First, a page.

LivingArts: A World in Our Mind

“He liked the mere act of reading, the magic of turning scratches on a page into works inside his head.” — John Green

One of the goals of the Hamilton Arts Council’s Living Arts initiative is to create “a vibrant and critical dialogue around events and issues of contemporary art practices in Hamilton.” When I began writing this blog, I expected to turn inward, better understanding my own practices and processes as a writer, editor, and arts organizer. This, of course, happened, but what I didn’t expect was how quickly I found myself interested and immersed in the practises and processes of artists in other disciplines who were also sharing their stories. Their insight was invaluable in helping me recognize the similar challenges we all face working in the arts in Hamilton.

Participating in the Living Arts project also helped me recognize the many ways in which the arts intersect. In the past months, I’ve found myself more acutely aware of the the many ways the literary arts influence and inspire those in other disciplines. (Just take a look at the last two Living Arts posts by Tor and Steve. Both reference literary works).

Sure, prior to participating in the Living Arts blog, I could name dozens of songs inspired by literature (One of my favourite albums is Neutral Milk Hotel’s On an Aeroplane Over the Sea, which borrows heavily from the journals of Anne Frank), and for years I’ve been a fan of spoken word, watching how artists bring together words and performance. But for example, besides an affinity for graphic novels, I’d rarely considered how literature and the visual arts work together.

In the past few months, I’ve seen this convergence first-hand in a number of exhibits at the Art Gallery of Hamilton. In late 2015, I attended a talk with artists Hadley+Maxwell, in conversation with writers Jennifer Fisher and Jim Drobnick, who spoke about their incredible work, When That was This, which was created using cinefoil, steel, magnets, 6-channel sound, and LED light-programming. I was moved by the way they used the written word in a hugely innovative way: “The soundtrack features vocal recordings by writer Lisa Robertson, who reads a passage from Gertrude Stein's Autobiography of Alice B. Toklas and actor Kai Meyer, who reads a passage from Erich Maria Remarque's All Quiet on the Western Front. The sound is composed of extended processing and editing techniques to create various acoustic atmospheres and disembodied voices that, combined with the programmed LED lighting, illuminate the curiosity and anxiety common to the shifting social, political and perceptual sense of humanity of the time.”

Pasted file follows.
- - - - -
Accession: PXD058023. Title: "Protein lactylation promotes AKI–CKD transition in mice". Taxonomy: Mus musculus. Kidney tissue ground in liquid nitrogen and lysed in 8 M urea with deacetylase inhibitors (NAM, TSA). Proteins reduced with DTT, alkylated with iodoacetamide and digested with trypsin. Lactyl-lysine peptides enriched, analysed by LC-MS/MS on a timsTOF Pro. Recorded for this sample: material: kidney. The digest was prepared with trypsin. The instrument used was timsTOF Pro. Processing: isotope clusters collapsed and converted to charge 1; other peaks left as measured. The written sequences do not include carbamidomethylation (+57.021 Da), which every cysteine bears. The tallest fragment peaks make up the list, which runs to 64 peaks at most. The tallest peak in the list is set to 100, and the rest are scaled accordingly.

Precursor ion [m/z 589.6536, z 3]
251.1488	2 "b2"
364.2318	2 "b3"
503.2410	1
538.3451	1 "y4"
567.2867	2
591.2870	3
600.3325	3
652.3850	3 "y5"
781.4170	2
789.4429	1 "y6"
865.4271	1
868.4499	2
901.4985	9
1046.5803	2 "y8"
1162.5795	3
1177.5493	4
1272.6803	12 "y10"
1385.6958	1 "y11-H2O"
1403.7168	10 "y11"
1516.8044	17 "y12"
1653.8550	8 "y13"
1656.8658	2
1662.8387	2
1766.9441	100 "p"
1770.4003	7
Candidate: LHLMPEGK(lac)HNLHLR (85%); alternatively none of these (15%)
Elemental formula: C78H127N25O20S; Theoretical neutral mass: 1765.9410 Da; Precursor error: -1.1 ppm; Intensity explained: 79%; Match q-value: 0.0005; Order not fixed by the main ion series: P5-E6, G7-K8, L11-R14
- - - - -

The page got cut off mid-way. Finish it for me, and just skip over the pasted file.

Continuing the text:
So stunning! Just last week, I was back at the AGH for Fearful Symmetry: The Art of John Scott, which includes 28 works on paper as well as Trans AM Apocalypse No. 3, (1998-2000), "an actual car, which the artist painted matte, incising on the surface words from the Book of Revelation that refer to the apocalypse."

Reading inspires us to create a world in our mind, so it’s no surprise that artists use their craft to bring the world of books to life. Linguists and philosophers have debated the limitations of language for centuries, and I’m the first to admit there are some experiences, emotions, thoughts that words just can’t capture, and it’s music, painting, and other forms of expression that can fill in these gaps.

The whole thing reminds me of a favourite quote by French poet, novelist, and dramatist Victor Hugo:

“Music expresses that which cannot be put into words and that cannot remain silent.”